To explore how formal caregivers perceive and interpret aggressive behaviour in nursing home residents living with dementia, by synthesizing knowledge from published qualitative studies.
Nursing home caregivers are exposed to aggressive behaviour from residents living with dementia. The way caregivers perceive aggressive behaviour may affect their feelings and actions related to situations and thus nursing care. Knowledge about caregivers’ perceptions of aggressive behaviour has previously not been synthesized.
Noblit and Hare’s interpretative meta‐ethnography.
A systematic literature search in CINAHL, PubMed and Scopus supplemented by manual search strategies, were completed. Nine studies from five countries, published between 2001 and 2015, met the research objective and inclusion criteria and were included.
Five themes describing formal caregivers’ perceptions and interpretation of residents′ aggressive behaviour emerged: ‘A manifestation of the disease’; ‘a way to express themselves and their needs’; ‘a reaction to caregivers’ attitude and approach’; ‘a reaction to a stressful and demanding environment; and ‘an unavoidable situation that seems impossible to solve’. Themes were synthesized into the metaphor: ‘tailoring using unpredictable patterns’ and visualized in a model.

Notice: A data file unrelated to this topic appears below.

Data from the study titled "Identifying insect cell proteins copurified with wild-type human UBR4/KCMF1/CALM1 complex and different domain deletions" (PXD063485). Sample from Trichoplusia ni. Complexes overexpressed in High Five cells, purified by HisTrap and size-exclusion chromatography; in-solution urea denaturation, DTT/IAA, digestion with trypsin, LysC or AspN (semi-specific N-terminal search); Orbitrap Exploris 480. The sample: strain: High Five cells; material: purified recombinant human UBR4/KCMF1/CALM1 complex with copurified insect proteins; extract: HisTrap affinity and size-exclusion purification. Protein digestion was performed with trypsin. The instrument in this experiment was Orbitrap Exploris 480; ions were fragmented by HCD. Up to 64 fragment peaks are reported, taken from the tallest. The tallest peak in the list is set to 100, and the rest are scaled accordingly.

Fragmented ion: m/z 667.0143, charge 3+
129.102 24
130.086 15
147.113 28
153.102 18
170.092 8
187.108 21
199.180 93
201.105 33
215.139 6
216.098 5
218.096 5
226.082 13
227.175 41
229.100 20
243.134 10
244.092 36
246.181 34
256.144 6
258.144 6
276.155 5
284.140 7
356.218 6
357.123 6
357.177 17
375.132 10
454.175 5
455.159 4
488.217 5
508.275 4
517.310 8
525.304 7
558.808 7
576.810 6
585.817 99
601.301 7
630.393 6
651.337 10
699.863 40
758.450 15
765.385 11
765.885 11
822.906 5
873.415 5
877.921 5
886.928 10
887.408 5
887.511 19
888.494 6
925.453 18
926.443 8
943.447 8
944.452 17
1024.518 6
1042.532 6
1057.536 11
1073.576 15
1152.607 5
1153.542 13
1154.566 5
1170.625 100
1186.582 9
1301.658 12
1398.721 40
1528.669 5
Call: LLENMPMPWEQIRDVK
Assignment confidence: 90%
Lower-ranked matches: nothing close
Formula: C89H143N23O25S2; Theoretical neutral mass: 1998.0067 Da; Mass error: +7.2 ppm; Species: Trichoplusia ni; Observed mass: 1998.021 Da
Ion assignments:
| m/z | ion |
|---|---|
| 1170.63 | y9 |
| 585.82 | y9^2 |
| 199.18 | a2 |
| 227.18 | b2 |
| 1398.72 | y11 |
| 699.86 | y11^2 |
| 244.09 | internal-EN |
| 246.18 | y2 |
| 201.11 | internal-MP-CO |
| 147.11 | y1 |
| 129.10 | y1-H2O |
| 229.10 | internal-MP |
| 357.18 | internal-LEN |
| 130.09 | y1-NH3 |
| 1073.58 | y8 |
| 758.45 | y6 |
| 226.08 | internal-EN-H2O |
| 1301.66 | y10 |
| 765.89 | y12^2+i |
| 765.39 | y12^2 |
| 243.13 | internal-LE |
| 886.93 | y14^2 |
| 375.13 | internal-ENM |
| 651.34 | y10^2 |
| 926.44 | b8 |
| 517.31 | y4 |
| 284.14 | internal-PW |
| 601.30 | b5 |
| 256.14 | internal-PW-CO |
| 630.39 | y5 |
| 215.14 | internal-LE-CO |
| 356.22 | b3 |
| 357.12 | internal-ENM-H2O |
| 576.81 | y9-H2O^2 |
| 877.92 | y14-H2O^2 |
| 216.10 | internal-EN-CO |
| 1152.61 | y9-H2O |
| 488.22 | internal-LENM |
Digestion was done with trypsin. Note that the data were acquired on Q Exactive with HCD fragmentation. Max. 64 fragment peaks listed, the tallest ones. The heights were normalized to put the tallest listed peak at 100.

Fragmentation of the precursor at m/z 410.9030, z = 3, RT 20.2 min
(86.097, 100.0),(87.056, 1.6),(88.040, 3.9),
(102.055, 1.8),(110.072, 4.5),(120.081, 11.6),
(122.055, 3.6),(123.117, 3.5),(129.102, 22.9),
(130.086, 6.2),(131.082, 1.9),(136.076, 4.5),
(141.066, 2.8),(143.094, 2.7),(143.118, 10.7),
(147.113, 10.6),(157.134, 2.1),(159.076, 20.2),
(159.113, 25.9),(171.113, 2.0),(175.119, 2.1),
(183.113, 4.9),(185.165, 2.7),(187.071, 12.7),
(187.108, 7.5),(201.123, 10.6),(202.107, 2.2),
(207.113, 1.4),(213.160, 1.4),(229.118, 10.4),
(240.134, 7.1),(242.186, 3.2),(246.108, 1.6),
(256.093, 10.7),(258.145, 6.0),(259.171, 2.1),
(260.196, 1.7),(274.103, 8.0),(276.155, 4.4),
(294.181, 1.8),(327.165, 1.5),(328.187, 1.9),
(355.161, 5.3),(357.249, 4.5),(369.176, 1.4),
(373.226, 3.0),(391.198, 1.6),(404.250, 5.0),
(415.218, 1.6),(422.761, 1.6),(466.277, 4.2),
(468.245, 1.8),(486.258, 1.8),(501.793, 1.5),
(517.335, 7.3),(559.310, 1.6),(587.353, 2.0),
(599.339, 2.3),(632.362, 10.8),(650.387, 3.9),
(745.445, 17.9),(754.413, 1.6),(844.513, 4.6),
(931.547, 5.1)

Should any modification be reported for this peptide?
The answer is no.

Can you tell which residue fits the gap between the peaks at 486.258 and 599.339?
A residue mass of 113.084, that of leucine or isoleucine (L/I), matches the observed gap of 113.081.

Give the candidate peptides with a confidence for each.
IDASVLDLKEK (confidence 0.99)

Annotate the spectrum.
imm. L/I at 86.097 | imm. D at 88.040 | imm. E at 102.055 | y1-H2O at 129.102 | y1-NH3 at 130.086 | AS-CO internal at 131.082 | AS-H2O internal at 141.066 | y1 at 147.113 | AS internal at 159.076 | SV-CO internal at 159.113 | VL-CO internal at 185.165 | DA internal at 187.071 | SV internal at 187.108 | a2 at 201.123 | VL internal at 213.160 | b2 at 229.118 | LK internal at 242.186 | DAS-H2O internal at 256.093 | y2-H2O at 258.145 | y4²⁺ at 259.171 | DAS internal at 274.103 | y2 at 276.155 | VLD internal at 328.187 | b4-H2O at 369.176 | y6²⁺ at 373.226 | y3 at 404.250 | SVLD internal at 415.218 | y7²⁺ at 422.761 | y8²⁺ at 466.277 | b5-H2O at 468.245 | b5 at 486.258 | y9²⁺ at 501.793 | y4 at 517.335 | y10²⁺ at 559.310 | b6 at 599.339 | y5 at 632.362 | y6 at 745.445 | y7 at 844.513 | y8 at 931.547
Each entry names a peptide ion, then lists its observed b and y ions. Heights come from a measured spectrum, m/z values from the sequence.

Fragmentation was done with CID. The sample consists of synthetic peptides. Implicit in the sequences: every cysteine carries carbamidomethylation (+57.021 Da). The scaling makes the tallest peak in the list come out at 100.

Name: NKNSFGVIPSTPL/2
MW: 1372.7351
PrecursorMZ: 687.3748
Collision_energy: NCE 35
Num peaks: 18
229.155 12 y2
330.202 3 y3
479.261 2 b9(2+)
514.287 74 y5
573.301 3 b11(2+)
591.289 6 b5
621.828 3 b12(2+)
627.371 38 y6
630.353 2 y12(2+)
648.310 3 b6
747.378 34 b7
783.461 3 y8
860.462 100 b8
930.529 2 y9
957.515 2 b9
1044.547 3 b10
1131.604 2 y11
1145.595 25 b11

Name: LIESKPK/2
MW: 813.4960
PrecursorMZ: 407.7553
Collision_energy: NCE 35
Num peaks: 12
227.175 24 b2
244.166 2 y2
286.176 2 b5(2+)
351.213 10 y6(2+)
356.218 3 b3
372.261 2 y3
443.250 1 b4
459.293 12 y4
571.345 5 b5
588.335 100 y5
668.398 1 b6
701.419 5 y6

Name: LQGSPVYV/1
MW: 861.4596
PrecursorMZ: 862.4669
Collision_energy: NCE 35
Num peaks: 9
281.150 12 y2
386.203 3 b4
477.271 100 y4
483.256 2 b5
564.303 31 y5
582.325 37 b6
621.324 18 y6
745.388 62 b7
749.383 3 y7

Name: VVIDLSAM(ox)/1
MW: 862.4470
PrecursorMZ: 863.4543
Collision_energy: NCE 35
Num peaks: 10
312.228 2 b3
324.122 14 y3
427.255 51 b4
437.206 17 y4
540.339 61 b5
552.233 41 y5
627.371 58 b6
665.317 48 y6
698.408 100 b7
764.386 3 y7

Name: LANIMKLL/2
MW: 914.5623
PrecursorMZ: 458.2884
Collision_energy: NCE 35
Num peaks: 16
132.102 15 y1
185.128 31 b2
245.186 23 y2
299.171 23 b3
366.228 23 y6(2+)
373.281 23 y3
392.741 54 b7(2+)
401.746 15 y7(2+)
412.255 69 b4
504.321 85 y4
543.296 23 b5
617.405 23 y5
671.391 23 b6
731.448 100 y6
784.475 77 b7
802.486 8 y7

Caregivers perceive and interpret aggressive behaviour related to the resident’s illness and person, the caregiver’s attitude and approach, or a demanding environment. Further research and theoretical development is important, as shown by different perceptions and interpretations, as well as central definitions in research publications. The study informs evidence‐based practice and health‐policy by showing the importance of developing reflective relational nursing care, knowledge and competence in nursing homes.
Solvor Nybakken, Maria Strandås, Terese Bondas
The Journal of Advanced Nursing, 17 July 2018